The oil painting of a woman,
lying naked across a red bed
with a fat, happy baby searching for her breast,
and a blue sky in view from the window,
hung in the dining room for two generations.
It was painted by a woman with a great talent.
When I was a boy, my grandmother told me
that the artist loved my grandfather
and had given the painting to him.
The woman in the painting was the artist herself
and the baby was the baby she never had.
Now, as a man
with no living grandparents,
I often wonder why my grandmother
had allowed such a painting to hang in the home.
Was it because it is a beautiful image, the flesh so soft and sensual,
The colours so clear and bright?
I only remember dark flashes of my grandfather,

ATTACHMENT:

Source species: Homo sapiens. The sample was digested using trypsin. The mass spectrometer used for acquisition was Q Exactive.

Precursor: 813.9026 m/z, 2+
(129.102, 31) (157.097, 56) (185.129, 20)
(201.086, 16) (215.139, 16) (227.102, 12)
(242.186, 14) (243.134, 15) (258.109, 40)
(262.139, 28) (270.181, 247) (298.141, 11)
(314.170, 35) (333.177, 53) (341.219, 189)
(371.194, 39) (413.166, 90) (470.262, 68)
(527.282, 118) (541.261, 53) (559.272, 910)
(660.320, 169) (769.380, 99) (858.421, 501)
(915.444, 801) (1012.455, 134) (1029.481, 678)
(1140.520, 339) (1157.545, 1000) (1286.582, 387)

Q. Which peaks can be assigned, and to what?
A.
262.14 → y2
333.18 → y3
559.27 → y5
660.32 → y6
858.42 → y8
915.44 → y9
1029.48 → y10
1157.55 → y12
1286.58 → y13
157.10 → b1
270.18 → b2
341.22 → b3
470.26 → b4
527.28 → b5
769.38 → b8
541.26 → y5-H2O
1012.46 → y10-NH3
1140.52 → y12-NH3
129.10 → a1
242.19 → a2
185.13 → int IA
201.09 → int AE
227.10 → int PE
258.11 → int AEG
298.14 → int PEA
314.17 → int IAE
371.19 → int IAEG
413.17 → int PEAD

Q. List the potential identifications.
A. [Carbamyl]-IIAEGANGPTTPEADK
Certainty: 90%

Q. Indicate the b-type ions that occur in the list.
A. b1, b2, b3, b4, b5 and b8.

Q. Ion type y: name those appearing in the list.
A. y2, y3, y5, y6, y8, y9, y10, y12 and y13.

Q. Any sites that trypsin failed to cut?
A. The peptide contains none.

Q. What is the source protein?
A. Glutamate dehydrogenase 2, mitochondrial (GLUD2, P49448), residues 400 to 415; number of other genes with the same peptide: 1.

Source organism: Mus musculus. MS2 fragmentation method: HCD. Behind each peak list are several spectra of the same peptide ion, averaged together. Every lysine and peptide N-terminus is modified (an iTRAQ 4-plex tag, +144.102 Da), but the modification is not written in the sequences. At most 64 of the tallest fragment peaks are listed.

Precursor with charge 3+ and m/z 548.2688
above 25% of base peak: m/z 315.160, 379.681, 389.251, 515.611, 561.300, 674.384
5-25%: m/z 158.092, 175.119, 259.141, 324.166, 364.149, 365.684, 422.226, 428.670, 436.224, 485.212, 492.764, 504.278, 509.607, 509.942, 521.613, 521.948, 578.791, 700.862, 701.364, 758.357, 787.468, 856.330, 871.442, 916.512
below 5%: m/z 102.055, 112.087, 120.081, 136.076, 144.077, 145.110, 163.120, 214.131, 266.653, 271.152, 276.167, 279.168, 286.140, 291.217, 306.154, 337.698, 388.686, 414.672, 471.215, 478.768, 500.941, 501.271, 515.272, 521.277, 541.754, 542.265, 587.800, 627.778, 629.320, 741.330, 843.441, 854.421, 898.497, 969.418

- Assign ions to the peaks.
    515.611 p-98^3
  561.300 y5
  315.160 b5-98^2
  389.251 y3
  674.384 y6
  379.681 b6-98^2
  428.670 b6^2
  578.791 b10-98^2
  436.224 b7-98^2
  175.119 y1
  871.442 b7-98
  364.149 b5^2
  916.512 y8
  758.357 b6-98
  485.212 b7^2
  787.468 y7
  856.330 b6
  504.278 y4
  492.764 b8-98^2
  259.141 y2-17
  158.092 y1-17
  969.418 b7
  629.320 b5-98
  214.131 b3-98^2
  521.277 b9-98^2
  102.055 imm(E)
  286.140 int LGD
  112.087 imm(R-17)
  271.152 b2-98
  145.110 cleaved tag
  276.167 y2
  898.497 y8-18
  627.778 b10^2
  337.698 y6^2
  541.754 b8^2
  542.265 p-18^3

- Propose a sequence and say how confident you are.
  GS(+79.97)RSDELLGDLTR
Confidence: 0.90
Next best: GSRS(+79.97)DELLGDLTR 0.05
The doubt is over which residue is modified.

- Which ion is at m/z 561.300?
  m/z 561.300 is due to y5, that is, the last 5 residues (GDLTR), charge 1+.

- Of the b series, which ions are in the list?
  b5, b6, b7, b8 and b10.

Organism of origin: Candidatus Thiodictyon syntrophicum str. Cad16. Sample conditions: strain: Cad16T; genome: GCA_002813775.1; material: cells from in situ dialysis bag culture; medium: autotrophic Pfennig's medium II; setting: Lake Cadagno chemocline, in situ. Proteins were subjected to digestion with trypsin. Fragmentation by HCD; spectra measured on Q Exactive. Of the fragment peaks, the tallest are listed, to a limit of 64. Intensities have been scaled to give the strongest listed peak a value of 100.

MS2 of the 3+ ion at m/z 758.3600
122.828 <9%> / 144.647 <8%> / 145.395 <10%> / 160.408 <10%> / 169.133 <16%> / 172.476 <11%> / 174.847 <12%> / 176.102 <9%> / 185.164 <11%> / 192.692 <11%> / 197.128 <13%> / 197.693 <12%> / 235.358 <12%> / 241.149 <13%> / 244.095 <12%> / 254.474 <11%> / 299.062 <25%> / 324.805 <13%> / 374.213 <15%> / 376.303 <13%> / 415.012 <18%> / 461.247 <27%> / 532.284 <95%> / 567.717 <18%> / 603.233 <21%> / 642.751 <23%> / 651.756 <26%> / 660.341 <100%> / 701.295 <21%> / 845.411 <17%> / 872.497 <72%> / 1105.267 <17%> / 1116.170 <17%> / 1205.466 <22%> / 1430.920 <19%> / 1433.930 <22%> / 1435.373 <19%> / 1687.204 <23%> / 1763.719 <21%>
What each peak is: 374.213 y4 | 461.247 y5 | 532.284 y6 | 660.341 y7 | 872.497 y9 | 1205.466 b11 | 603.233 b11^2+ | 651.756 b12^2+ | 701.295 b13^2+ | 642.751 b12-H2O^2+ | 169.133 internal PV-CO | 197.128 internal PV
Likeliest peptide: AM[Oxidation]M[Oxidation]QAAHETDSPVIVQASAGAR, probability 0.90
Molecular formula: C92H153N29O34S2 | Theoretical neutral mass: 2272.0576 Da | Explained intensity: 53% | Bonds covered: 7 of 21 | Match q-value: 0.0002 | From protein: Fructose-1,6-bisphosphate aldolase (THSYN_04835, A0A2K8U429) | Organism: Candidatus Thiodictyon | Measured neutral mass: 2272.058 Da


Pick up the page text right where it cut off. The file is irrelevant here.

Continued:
I remember him as a happy, kind man.
My grandmother, a widow at the time she stood me before the painting,
Smiled at some hidden memory and asked me if I liked the picture.
I nodded and said I liked the baby.
She was satisfied, and we stood a while,
On that dark winter afternoon,
We looked at that painting, lit only by weak sunlight
Until my father turned on the room’s light.
The brightness broke the spell and we both looked away,
The electric light was too bright and harsh for that moment.
It hangs there still, like a spirit that haunts that room,
that woman forever looking out, searching for love,
while that baby, forever tiny, caught between a smile and a yawn,
begs to be born.